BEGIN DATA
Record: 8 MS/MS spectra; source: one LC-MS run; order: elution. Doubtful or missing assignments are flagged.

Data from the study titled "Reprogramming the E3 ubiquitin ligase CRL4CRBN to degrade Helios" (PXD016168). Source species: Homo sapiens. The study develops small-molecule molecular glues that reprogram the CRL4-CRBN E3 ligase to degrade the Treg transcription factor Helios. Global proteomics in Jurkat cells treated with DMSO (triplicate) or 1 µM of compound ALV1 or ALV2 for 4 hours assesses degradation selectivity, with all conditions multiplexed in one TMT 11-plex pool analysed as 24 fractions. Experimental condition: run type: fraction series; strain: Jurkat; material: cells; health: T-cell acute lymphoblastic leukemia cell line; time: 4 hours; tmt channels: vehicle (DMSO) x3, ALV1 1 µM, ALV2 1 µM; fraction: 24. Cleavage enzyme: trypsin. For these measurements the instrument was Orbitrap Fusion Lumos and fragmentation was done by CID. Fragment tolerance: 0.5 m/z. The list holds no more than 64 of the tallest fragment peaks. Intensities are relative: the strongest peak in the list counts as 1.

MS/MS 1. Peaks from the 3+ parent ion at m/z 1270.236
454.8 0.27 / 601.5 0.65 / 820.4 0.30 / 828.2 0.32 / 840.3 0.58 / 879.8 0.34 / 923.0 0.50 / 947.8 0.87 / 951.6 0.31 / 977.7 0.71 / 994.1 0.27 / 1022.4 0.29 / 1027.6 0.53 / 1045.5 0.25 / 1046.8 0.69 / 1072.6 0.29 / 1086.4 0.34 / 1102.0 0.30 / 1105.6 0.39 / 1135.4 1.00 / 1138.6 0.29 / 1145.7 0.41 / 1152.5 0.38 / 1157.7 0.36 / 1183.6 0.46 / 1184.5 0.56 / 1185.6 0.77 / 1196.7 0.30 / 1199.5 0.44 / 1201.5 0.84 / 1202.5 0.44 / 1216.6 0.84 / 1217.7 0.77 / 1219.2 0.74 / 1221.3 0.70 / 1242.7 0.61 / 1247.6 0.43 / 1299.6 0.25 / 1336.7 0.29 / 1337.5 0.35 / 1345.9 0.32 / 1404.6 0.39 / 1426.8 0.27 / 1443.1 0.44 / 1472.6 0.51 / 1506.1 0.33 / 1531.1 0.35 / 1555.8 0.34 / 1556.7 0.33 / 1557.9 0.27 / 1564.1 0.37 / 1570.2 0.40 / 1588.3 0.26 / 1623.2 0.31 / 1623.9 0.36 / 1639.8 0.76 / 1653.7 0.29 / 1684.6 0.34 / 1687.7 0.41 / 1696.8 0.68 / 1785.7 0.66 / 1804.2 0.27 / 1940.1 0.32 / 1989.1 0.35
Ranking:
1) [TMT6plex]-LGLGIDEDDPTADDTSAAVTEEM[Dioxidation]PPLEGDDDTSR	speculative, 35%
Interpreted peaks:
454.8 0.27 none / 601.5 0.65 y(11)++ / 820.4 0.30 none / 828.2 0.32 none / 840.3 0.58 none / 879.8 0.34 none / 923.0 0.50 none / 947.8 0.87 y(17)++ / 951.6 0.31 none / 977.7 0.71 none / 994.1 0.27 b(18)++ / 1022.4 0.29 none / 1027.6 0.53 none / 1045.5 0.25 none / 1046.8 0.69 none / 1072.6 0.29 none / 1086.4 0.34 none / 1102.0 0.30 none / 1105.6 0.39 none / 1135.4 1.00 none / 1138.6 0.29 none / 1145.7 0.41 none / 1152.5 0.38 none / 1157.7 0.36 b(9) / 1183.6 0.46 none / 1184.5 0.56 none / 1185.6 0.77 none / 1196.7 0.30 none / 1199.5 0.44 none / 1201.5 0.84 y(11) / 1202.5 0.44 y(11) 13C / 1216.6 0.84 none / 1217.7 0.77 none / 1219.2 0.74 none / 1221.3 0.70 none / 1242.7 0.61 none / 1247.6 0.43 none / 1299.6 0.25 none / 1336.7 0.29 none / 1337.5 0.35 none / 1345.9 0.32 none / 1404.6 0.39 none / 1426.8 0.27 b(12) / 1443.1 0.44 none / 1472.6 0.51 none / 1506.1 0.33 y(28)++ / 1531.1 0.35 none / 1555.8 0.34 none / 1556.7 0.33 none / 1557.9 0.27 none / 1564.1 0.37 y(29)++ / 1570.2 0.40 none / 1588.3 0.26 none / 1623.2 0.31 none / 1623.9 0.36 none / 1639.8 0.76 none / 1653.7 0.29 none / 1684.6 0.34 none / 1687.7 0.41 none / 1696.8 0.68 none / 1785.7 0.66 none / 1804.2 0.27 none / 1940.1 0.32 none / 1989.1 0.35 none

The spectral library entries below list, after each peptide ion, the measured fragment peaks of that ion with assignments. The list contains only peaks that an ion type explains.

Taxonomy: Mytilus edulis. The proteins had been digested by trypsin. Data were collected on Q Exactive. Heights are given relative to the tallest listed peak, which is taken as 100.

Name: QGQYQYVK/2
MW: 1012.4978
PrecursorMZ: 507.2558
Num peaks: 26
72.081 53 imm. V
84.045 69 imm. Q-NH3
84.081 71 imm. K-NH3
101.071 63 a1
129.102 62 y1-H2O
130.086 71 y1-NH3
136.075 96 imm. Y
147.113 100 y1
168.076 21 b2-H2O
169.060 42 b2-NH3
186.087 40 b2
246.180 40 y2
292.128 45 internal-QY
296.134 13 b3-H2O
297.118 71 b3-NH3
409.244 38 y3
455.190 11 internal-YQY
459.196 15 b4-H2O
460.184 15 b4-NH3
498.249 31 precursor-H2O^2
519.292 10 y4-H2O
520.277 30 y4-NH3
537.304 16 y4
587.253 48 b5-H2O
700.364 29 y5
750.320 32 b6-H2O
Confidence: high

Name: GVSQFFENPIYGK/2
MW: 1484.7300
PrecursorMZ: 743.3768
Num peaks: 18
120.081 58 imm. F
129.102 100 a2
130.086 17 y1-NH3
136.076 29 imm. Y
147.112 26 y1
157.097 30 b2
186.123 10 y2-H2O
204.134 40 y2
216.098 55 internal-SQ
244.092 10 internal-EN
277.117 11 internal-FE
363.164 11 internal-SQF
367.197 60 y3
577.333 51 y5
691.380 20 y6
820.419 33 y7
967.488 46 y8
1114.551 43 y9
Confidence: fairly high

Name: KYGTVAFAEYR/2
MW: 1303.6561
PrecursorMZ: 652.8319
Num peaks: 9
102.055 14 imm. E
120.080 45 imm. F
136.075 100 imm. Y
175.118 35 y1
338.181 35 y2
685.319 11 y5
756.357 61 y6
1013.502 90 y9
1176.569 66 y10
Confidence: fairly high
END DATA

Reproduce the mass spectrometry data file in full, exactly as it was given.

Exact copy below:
Record: 8 MS/MS spectra; source: one LC-MS run; order: elution. Doubtful or missing assignments are flagged.

Data from the study titled "Reprogramming the E3 ubiquitin ligase CRL4CRBN to degrade Helios" (PXD016168). Source species: Homo sapiens. The study develops small-molecule molecular glues that reprogram the CRL4-CRBN E3 ligase to degrade the Treg transcription factor Helios. Global proteomics in Jurkat cells treated with DMSO (triplicate) or 1 µM of compound ALV1 or ALV2 for 4 hours assesses degradation selectivity, with all conditions multiplexed in one TMT 11-plex pool analysed as 24 fractions. Experimental condition: run type: fraction series; strain: Jurkat; material: cells; health: T-cell acute lymphoblastic leukemia cell line; time: 4 hours; tmt channels: vehicle (DMSO) x3, ALV1 1 µM, ALV2 1 µM; fraction: 24. Cleavage enzyme: trypsin. For these measurements the instrument was Orbitrap Fusion Lumos and fragmentation was done by CID. Fragment tolerance: 0.5 m/z. The list holds no more than 64 of the tallest fragment peaks. Intensities are relative: the strongest peak in the list counts as 1.

MS/MS 1. Peaks from the 3+ parent ion at m/z 1270.236
454.8 0.27 / 601.5 0.65 / 820.4 0.30 / 828.2 0.32 / 840.3 0.58 / 879.8 0.34 / 923.0 0.50 / 947.8 0.87 / 951.6 0.31 / 977.7 0.71 / 994.1 0.27 / 1022.4 0.29 / 1027.6 0.53 / 1045.5 0.25 / 1046.8 0.69 / 1072.6 0.29 / 1086.4 0.34 / 1102.0 0.30 / 1105.6 0.39 / 1135.4 1.00 / 1138.6 0.29 / 1145.7 0.41 / 1152.5 0.38 / 1157.7 0.36 / 1183.6 0.46 / 1184.5 0.56 / 1185.6 0.77 / 1196.7 0.30 / 1199.5 0.44 / 1201.5 0.84 / 1202.5 0.44 / 1216.6 0.84 / 1217.7 0.77 / 1219.2 0.74 / 1221.3 0.70 / 1242.7 0.61 / 1247.6 0.43 / 1299.6 0.25 / 1336.7 0.29 / 1337.5 0.35 / 1345.9 0.32 / 1404.6 0.39 / 1426.8 0.27 / 1443.1 0.44 / 1472.6 0.51 / 1506.1 0.33 / 1531.1 0.35 / 1555.8 0.34 / 1556.7 0.33 / 1557.9 0.27 / 1564.1 0.37 / 1570.2 0.40 / 1588.3 0.26 / 1623.2 0.31 / 1623.9 0.36 / 1639.8 0.76 / 1653.7 0.29 / 1684.6 0.34 / 1687.7 0.41 / 1696.8 0.68 / 1785.7 0.66 / 1804.2 0.27 / 1940.1 0.32 / 1989.1 0.35
Ranking:
1) [TMT6plex]-LGLGIDEDDPTADDTSAAVTEEM[Dioxidation]PPLEGDDDTSR	speculative, 35%
Interpreted peaks:
454.8 0.27 none / 601.5 0.65 y(11)++ / 820.4 0.30 none / 828.2 0.32 none / 840.3 0.58 none / 879.8 0.34 none / 923.0 0.50 none / 947.8 0.87 y(17)++ / 951.6 0.31 none / 977.7 0.71 none / 994.1 0.27 b(18)++ / 1022.4 0.29 none / 1027.6 0.53 none / 1045.5 0.25 none / 1046.8 0.69 none / 1072.6 0.29 none / 1086.4 0.34 none / 1102.0 0.30 none / 1105.6 0.39 none / 1135.4 1.00 none / 1138.6 0.29 none / 1145.7 0.41 none / 1152.5 0.38 none / 1157.7 0.36 b(9) / 1183.6 0.46 none / 1184.5 0.56 none / 1185.6 0.77 none / 1196.7 0.30 none / 1199.5 0.44 none / 1201.5 0.84 y(11) / 1202.5 0.44 y(11) 13C / 1216.6 0.84 none / 1217.7 0.77 none / 1219.2 0.74 none / 1221.3 0.70 none / 1242.7 0.61 none / 1247.6 0.43 none / 1299.6 0.25 none / 1336.7 0.29 none / 1337.5 0.35 none / 1345.9 0.32 none / 1404.6 0.39 none / 1426.8 0.27 b(12) / 1443.1 0.44 none / 1472.6 0.51 none / 1506.1 0.33 y(28)++ / 1531.1 0.35 none / 1555.8 0.34 none / 1556.7 0.33 none / 1557.9 0.27 none / 1564.1 0.37 y(29)++ / 1570.2 0.40 none / 1588.3 0.26 none / 1623.2 0.31 none / 1623.9 0.36 none / 1639.8 0.76 none / 1653.7 0.29 none / 1684.6 0.34 none / 1687.7 0.41 none / 1696.8 0.68 none / 1785.7 0.66 none / 1804.2 0.27 none / 1940.1 0.32 none / 1989.1 0.35 none

The spectral library entries below list, after each peptide ion, the measured fragment peaks of that ion with assignments. The list contains only peaks that an ion type explains.

Taxonomy: Mytilus edulis. The proteins had been digested by trypsin. Data were collected on Q Exactive. Heights are given relative to the tallest listed peak, which is taken as 100.

Name: QGQYQYVK/2
MW: 1012.4978
PrecursorMZ: 507.2558
Num peaks: 26
72.081 53 imm. V
84.045 69 imm. Q-NH3
84.081 71 imm. K-NH3
101.071 63 a1
129.102 62 y1-H2O
130.086 71 y1-NH3
136.075 96 imm. Y
147.113 100 y1
168.076 21 b2-H2O
169.060 42 b2-NH3
186.087 40 b2
246.180 40 y2
292.128 45 internal-QY
296.134 13 b3-H2O
297.118 71 b3-NH3
409.244 38 y3
455.190 11 internal-YQY
459.196 15 b4-H2O
460.184 15 b4-NH3
498.249 31 precursor-H2O^2
519.292 10 y4-H2O
520.277 30 y4-NH3
537.304 16 y4
587.253 48 b5-H2O
700.364 29 y5
750.320 32 b6-H2O
Confidence: high

Name: GVSQFFENPIYGK/2
MW: 1484.7300
PrecursorMZ: 743.3768
Num peaks: 18
120.081 58 imm. F
129.102 100 a2
130.086 17 y1-NH3
136.076 29 imm. Y
147.112 26 y1
157.097 30 b2
186.123 10 y2-H2O
204.134 40 y2
216.098 55 internal-SQ
244.092 10 internal-EN
277.117 11 internal-FE
363.164 11 internal-SQF
367.197 60 y3
577.333 51 y5
691.380 20 y6
820.419 33 y7
967.488 46 y8
1114.551 43 y9
Confidence: fairly high

Name: KYGTVAFAEYR/2
MW: 1303.6561
PrecursorMZ: 652.8319
Num peaks: 9
102.055 14 imm. E
120.080 45 imm. F
136.075 100 imm. Y
175.118 35 y1
338.181 35 y2
685.319 11 y5
756.357 61 y6
1013.502 90 y9
1176.569 66 y10
Confidence: fairly high